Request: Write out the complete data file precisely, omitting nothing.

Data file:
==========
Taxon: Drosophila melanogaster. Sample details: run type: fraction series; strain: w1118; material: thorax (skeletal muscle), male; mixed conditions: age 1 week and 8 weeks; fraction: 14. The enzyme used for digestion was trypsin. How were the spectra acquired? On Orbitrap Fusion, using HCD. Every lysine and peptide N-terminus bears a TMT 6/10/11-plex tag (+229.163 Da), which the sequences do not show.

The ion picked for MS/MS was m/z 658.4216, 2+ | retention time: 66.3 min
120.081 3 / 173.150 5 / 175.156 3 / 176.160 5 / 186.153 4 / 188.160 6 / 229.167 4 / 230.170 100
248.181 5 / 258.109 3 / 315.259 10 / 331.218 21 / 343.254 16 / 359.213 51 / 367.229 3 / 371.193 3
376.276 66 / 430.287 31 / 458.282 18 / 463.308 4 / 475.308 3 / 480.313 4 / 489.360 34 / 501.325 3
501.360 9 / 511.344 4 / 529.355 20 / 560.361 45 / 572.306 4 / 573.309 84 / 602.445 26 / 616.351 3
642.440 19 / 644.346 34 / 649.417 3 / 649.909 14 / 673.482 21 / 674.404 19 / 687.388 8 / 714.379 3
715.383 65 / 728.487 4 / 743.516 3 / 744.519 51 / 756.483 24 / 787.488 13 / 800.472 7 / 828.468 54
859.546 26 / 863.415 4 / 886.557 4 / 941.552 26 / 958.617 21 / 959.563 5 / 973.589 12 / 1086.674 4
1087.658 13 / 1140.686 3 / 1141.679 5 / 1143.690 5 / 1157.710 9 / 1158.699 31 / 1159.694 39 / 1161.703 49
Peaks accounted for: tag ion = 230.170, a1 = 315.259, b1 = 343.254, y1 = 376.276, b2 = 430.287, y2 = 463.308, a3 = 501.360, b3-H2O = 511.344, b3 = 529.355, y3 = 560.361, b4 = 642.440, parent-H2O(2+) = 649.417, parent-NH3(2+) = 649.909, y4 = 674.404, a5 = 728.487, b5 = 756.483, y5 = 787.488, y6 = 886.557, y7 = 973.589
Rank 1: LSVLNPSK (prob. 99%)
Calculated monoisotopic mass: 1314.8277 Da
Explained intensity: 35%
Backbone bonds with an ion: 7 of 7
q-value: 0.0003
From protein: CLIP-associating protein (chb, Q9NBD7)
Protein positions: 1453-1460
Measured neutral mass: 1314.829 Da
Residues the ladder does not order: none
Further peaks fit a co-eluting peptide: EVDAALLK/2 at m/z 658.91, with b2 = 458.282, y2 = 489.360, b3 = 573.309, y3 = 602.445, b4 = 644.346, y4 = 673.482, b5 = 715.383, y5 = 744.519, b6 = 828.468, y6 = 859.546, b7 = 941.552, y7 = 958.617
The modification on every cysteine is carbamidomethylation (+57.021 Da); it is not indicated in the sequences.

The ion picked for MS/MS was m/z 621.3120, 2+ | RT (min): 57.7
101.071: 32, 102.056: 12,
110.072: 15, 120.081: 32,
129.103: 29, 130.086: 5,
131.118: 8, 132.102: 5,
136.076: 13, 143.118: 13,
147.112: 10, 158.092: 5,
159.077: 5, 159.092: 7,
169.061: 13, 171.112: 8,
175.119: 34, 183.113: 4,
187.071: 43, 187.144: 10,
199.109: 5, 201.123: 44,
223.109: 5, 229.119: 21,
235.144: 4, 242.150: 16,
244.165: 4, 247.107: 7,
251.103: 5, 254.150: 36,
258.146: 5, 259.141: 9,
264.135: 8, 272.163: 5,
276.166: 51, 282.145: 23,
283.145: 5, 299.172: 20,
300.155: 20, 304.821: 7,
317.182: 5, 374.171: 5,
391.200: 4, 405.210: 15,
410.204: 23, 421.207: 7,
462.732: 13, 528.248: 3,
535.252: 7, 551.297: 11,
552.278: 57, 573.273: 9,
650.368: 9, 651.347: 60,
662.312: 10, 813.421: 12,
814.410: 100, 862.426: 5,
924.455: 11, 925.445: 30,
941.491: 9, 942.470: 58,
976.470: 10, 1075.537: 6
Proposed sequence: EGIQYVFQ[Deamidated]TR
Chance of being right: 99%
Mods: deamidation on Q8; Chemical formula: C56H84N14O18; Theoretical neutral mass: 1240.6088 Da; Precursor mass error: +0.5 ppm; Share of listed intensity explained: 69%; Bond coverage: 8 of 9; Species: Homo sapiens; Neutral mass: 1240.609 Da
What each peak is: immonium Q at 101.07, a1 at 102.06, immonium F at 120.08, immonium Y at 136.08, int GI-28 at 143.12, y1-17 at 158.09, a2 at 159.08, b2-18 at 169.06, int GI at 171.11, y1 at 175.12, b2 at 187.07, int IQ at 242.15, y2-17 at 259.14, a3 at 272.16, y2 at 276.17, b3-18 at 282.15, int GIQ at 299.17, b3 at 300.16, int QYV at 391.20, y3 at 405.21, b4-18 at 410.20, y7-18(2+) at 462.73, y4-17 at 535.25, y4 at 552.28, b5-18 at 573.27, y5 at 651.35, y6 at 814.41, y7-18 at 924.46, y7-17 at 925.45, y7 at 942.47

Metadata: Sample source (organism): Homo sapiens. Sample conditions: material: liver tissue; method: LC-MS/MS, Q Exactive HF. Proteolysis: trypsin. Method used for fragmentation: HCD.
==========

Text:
Taxon: Drosophila melanogaster. Sample details: run type: fraction series; strain: w1118; material: thorax (skeletal muscle), male; mixed conditions: age 1 week and 8 weeks; fraction: 14. The enzyme used for digestion was trypsin. How were the spectra acquired? On Orbitrap Fusion, using HCD. Every lysine and peptide N-terminus bears a TMT 6/10/11-plex tag (+229.163 Da), which the sequences do not show.

The ion picked for MS/MS was m/z 658.4216, 2+ | retention time: 66.3 min
120.081 3 / 173.150 5 / 175.156 3 / 176.160 5 / 186.153 4 / 188.160 6 / 229.167 4 / 230.170 100
248.181 5 / 258.109 3 / 315.259 10 / 331.218 21 / 343.254 16 / 359.213 51 / 367.229 3 / 371.193 3
376.276 66 / 430.287 31 / 458.282 18 / 463.308 4 / 475.308 3 / 480.313 4 / 489.360 34 / 501.325 3
501.360 9 / 511.344 4 / 529.355 20 / 560.361 45 / 572.306 4 / 573.309 84 / 602.445 26 / 616.351 3
642.440 19 / 644.346 34 / 649.417 3 / 649.909 14 / 673.482 21 / 674.404 19 / 687.388 8 / 714.379 3
715.383 65 / 728.487 4 / 743.516 3 / 744.519 51 / 756.483 24 / 787.488 13 / 800.472 7 / 828.468 54
859.546 26 / 863.415 4 / 886.557 4 / 941.552 26 / 958.617 21 / 959.563 5 / 973.589 12 / 1086.674 4
1087.658 13 / 1140.686 3 / 1141.679 5 / 1143.690 5 / 1157.710 9 / 1158.699 31 / 1159.694 39 / 1161.703 49
Peaks accounted for: tag ion = 230.170, a1 = 315.259, b1 = 343.254, y1 = 376.276, b2 = 430.287, y2 = 463.308, a3 = 501.360, b3-H2O = 511.344, b3 = 529.355, y3 = 560.361, b4 = 642.440, parent-H2O(2+) = 649.417, parent-NH3(2+) = 649.909, y4 = 674.404, a5 = 728.487, b5 = 756.483, y5 = 787.488, y6 = 886.557, y7 = 973.589
Rank 1: LSVLNPSK (prob. 99%)
Calculated monoisotopic mass: 1314.8277 Da
Explained intensity: 35%
Backbone bonds with an ion: 7 of 7
q-value: 0.0003
From protein: CLIP-associating protein (chb, Q9NBD7)
Protein positions: 1453-1460
Measured neutral mass: 1314.829 Da
Residues the ladder does not order: none
Further peaks fit a co-eluting peptide: EVDAALLK/2 at m/z 658.91, with b2 = 458.282, y2 = 489.360, b3 = 573.309, y3 = 602.445, b4 = 644.346, y4 = 673.482, b5 = 715.383, y5 = 744.519, b6 = 828.468, y6 = 859.546, b7 = 941.552, y7 = 958.617
The modification on every cysteine is carbamidomethylation (+57.021 Da); it is not indicated in the sequences.

The ion picked for MS/MS was m/z 621.3120, 2+ | RT (min): 57.7
101.071: 32, 102.056: 12,
110.072: 15, 120.081: 32,
129.103: 29, 130.086: 5,
131.118: 8, 132.102: 5,
136.076: 13, 143.118: 13,
147.112: 10, 158.092: 5,
159.077: 5, 159.092: 7,
169.061: 13, 171.112: 8,
175.119: 34, 183.113: 4,
187.071: 43, 187.144: 10,
199.109: 5, 201.123: 44,
223.109: 5, 229.119: 21,
235.144: 4, 242.150: 16,
244.165: 4, 247.107: 7,
251.103: 5, 254.150: 36,
258.146: 5, 259.141: 9,
264.135: 8, 272.163: 5,
276.166: 51, 282.145: 23,
283.145: 5, 299.172: 20,
300.155: 20, 304.821: 7,
317.182: 5, 374.171: 5,
391.200: 4, 405.210: 15,
410.204: 23, 421.207: 7,
462.732: 13, 528.248: 3,
535.252: 7, 551.297: 11,
552.278: 57, 573.273: 9,
650.368: 9, 651.347: 60,
662.312: 10, 813.421: 12,
814.410: 100, 862.426: 5,
924.455: 11, 925.445: 30,
941.491: 9, 942.470: 58,
976.470: 10, 1075.537: 6
Proposed sequence: EGIQYVFQ[Deamidated]TR
Chance of being right: 99%
Mods: deamidation on Q8; Chemical formula: C56H84N14O18; Theoretical neutral mass: 1240.6088 Da; Precursor mass error: +0.5 ppm; Share of listed intensity explained: 69%; Bond coverage: 8 of 9; Species: Homo sapiens; Neutral mass: 1240.609 Da
What each peak is: immonium Q at 101.07, a1 at 102.06, immonium F at 120.08, immonium Y at 136.08, int GI-28 at 143.12, y1-17 at 158.09, a2 at 159.08, b2-18 at 169.06, int GI at 171.11, y1 at 175.12, b2 at 187.07, int IQ at 242.15, y2-17 at 259.14, a3 at 272.16, y2 at 276.17, b3-18 at 282.15, int GIQ at 299.17, b3 at 300.16, int QYV at 391.20, y3 at 405.21, b4-18 at 410.20, y7-18(2+) at 462.73, y4-17 at 535.25, y4 at 552.28, b5-18 at 573.27, y5 at 651.35, y6 at 814.41, y7-18 at 924.46, y7-17 at 925.45, y7 at 942.47

Metadata: Sample source (organism): Homo sapiens. Sample conditions: material: liver tissue; method: LC-MS/MS, Q Exactive HF. Proteolysis: trypsin. Method used for fragmentation: HCD.